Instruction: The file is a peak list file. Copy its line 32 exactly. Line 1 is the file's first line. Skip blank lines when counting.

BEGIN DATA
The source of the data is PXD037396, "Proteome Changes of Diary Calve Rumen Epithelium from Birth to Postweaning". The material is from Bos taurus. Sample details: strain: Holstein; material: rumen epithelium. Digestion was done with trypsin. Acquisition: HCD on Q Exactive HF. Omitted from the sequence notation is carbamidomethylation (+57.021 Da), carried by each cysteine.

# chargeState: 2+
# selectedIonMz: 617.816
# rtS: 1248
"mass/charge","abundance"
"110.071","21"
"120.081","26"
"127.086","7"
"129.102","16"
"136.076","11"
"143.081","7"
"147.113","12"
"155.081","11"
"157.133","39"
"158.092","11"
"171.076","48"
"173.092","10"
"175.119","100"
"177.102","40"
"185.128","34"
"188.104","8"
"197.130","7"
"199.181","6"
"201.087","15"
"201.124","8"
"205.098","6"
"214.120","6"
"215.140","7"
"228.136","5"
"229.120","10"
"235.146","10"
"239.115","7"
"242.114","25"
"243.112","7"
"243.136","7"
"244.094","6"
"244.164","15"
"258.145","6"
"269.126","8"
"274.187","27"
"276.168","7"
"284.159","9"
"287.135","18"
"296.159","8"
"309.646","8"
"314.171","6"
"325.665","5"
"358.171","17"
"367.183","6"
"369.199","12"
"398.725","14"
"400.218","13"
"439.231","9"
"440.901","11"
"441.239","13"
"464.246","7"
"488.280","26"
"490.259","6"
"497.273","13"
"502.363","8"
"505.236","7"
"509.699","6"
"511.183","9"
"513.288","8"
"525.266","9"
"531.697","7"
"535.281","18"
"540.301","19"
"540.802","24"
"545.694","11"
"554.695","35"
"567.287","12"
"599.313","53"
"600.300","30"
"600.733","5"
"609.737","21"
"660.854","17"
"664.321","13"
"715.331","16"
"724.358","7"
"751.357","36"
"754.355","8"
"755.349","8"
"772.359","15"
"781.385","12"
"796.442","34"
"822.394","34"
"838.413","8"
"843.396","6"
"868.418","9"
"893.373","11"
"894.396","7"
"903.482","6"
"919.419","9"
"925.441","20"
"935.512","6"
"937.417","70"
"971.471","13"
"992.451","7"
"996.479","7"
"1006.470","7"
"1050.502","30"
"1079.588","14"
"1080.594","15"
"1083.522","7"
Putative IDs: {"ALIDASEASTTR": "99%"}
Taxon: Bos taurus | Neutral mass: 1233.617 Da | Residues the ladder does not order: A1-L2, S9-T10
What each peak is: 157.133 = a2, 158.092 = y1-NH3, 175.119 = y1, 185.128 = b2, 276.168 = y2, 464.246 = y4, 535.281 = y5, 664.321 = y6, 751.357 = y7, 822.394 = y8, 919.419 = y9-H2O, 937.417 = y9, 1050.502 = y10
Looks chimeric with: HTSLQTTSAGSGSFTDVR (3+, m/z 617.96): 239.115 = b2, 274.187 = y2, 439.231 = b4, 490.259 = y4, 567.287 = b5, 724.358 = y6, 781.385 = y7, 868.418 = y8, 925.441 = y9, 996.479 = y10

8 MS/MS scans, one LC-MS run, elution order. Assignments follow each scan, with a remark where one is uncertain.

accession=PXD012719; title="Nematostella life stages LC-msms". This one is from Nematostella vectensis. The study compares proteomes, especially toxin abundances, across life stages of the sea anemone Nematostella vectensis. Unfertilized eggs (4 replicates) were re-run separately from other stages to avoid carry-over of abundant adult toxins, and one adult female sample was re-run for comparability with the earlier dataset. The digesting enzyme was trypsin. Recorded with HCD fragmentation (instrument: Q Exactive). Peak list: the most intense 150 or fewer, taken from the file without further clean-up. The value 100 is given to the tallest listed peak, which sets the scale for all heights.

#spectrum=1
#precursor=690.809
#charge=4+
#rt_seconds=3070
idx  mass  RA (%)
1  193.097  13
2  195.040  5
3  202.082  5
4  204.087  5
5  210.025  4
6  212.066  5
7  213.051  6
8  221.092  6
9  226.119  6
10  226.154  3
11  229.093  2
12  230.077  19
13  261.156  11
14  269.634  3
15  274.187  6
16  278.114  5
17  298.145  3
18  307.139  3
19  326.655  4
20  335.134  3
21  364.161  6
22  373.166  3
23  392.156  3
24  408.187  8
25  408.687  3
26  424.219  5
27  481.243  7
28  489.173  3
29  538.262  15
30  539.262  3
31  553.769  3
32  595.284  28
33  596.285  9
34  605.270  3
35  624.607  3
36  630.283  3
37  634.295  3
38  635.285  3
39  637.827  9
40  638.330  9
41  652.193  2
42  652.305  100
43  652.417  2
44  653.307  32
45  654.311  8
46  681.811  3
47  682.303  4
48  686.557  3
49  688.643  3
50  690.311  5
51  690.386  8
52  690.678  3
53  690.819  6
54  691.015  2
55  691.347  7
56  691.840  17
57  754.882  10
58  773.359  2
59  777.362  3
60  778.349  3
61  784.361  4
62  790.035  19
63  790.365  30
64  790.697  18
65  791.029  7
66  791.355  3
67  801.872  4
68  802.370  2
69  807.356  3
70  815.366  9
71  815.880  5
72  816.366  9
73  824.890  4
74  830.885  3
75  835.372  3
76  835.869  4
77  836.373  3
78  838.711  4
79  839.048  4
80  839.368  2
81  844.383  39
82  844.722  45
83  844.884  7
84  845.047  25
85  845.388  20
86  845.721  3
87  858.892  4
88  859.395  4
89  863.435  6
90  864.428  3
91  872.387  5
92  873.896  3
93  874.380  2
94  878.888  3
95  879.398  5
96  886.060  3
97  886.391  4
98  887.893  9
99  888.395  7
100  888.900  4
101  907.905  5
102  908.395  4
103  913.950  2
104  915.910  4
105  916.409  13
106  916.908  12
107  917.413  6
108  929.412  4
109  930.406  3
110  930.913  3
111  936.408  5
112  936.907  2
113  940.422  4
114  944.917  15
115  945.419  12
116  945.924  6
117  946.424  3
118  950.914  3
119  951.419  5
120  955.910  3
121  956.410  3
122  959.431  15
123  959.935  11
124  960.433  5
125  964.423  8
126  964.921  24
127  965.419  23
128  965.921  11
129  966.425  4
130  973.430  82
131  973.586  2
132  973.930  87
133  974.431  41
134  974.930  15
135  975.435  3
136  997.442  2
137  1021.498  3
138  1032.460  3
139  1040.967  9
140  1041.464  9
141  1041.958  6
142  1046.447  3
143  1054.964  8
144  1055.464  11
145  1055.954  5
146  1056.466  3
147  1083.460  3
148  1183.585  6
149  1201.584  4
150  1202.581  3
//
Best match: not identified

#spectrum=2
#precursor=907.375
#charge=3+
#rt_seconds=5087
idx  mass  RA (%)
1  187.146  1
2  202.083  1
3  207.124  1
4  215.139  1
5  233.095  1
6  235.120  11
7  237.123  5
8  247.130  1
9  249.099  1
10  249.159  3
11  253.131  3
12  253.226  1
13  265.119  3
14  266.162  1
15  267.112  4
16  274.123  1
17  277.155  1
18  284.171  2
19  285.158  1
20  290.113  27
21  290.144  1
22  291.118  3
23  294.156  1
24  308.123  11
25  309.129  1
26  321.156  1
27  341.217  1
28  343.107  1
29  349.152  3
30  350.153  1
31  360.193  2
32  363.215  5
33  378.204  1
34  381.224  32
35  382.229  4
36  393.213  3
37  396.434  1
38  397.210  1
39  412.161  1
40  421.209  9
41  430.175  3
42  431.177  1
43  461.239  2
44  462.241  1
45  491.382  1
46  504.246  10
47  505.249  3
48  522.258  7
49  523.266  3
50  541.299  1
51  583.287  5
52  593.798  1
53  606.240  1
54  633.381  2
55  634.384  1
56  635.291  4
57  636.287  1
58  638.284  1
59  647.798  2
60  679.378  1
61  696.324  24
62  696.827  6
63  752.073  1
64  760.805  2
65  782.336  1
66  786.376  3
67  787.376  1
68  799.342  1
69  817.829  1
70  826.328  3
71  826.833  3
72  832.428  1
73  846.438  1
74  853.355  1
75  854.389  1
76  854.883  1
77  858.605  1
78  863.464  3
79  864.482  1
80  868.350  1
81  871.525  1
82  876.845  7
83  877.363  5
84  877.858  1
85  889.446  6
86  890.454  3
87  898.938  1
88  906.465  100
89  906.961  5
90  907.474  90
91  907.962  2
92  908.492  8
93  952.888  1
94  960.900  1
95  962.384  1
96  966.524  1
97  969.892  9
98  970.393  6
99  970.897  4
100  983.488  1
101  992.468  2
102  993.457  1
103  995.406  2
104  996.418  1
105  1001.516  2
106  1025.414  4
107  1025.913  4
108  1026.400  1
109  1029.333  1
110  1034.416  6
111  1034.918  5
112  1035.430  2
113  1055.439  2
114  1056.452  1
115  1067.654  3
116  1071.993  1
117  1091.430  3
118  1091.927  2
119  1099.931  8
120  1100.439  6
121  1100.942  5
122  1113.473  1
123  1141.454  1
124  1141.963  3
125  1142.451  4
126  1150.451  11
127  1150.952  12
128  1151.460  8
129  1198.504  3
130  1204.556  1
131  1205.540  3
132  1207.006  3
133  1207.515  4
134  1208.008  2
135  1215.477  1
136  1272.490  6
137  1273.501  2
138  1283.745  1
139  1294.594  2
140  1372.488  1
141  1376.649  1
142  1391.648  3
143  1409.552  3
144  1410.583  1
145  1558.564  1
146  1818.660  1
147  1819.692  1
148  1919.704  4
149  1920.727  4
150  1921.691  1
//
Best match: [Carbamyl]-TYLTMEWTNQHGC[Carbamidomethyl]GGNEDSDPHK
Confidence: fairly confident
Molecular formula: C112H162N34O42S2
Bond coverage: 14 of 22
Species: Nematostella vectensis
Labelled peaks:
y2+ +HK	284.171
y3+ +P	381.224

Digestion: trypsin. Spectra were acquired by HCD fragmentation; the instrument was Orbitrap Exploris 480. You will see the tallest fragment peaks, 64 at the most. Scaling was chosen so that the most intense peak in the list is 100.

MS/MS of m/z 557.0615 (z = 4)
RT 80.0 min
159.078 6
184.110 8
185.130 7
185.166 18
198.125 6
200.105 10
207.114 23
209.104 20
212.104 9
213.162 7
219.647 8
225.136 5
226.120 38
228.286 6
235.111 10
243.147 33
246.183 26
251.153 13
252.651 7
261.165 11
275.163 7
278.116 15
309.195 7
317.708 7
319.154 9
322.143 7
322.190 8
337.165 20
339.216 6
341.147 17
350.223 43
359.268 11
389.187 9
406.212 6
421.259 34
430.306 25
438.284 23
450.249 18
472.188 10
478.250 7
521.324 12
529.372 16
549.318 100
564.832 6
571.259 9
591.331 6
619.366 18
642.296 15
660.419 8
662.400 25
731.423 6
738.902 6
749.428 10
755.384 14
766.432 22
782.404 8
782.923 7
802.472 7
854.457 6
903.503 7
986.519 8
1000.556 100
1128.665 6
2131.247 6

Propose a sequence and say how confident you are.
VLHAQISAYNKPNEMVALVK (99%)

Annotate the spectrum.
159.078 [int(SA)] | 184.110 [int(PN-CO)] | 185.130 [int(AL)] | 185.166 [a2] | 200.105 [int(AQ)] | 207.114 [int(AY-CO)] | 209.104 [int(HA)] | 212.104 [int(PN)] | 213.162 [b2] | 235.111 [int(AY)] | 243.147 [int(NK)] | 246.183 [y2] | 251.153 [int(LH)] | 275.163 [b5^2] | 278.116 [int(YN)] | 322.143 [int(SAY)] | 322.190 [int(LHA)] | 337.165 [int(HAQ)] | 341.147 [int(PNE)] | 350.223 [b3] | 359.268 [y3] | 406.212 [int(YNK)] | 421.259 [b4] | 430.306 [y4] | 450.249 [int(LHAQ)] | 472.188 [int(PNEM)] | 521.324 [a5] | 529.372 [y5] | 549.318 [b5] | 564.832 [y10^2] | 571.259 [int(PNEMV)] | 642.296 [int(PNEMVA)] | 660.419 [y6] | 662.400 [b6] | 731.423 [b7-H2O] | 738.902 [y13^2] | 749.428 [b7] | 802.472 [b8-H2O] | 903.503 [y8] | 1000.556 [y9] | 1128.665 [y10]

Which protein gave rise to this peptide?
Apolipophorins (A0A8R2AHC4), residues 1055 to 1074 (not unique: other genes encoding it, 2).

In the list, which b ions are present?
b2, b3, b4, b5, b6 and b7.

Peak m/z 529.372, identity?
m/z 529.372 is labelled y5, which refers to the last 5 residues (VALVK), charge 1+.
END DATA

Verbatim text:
"239.115","7"